Here’s a nice independent overview of the history and status of the One Laptop Per Child program, developed by the editors at OLPC News. Main conclusion: that the influence of the OLPC project has outpaced its impact. Though far fewer laptops have been sold by this date than planned, the project has helped give impetus to the much broader efforts to develop and sell netbooks, which, over time, may become the majority of computers sold.
Archive for March, 2009
In an important article in the current issue of Educational Evaluation and Policy Analysis, Douglas Harris makes the common-sense argument that, in order to understand the potential value of educational interventions, we need consider not only their effect sizes, but more importantly their “cost-effectiveness ratio” (CER), i.e., how much effect size in desired outcomes is achieved per unit of cost. Though the basic point he makes is so evident to be almost trivial, the article analyzes in depth many of the complications with determining CER, such as how to account for benefits that may occur long in the future, benefits that might extend beyond the bounds of higher test score outcomes, or costs that are born by a wide variety of individuals and groups. Definitely worth a read.
The article reinforced in my mind why the CER of educational technology programs, and, especially, one-to-one laptop programs, is likely high. Here are a few reasons:
(1) We frequently think about the money spent in these programs, but we less frequently think about the money saved. For example, currently, most schools have dedicated space for computer laboratories. If such labs are cut back or eliminated, we can save on building space, supervision, equipment, etc. In addition, as more textbooks and other materials are ported to less-expensive electronic realms, we can also save on the purchase of educational materials.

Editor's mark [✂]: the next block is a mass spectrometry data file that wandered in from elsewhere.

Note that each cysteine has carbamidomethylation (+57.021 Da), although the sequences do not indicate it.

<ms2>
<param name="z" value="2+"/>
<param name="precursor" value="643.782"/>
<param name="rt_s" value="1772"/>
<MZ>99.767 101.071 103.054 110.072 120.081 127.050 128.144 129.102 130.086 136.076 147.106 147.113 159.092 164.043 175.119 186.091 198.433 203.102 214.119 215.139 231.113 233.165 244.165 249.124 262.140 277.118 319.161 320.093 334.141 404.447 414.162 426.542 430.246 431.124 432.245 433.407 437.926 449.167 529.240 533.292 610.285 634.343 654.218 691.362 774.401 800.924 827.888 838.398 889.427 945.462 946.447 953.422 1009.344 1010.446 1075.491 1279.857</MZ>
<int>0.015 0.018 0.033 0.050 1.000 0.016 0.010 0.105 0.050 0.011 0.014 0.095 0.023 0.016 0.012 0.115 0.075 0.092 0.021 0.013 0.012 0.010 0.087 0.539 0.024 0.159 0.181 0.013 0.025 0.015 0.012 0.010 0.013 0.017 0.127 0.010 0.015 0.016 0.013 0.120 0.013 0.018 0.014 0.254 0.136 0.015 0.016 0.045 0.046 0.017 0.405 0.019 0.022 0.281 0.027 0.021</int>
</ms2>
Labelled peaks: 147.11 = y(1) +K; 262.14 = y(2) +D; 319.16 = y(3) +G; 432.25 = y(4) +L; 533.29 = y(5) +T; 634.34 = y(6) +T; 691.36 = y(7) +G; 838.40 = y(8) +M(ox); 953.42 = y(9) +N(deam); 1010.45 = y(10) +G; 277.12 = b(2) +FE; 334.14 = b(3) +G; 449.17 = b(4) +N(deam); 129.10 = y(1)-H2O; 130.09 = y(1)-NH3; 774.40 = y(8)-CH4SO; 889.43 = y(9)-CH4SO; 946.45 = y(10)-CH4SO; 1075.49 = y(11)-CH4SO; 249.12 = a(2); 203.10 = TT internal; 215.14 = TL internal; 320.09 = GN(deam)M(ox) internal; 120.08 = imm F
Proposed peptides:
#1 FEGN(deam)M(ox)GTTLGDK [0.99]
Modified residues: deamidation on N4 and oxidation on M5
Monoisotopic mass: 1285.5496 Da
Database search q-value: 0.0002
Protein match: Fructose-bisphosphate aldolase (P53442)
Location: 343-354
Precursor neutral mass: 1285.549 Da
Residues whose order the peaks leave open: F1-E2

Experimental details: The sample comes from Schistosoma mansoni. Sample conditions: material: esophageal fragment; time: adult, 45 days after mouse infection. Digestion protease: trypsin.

(2) The cost of one-to-one laptop programs is falling dramatically and can be expected to fall further in coming years. Thus any plans for such programs in the future must take into account how the costs are falling. In particular, I expect the emergence of inexpensive ARM-based laptops in coming years that will sharply cut the price of purchasing or insuring laptops. These laptops will also use free online software (such as Google Docs), thus reducing both software costs and technical support costs.
(3) I believe that the long-term impact of laptops on academic achievement is underestimated. Most studies of laptop use take place only in the initial year or two of implementation. As students and teachers get used to using laptops, the impact on academic achievement should be higher. This is particularly so if laptops can be brought home, since we know that the long-term effects of access to a home computer on academic achievement are substantial.
(4) The benefits of laptop programs extend far beyond effects on standardized test scores and include preparing our youth for the types of employment and civic involvement required in the future. Though these are difficult to measure, their inclusion increases the CER of technology interventions.
(5) Finally, though laptop programs are expensive, other interventions that bring about positive effects, such as universal pre-K, after-school instruction, and smaller class size are even more expensive. This is not to suggest that those interventions are not also needed, but just to point out that the CER of laptop programs might be comparatively high.
A study in Britain has found that there is a positive association between how many “textisms” (SMS abbreviations) that 10- 12-year-old students use and children’s word reading, vocabulary, and phonological awareness measures. Apparently it takes a lot of exposure to print to able to learn or invent textisms.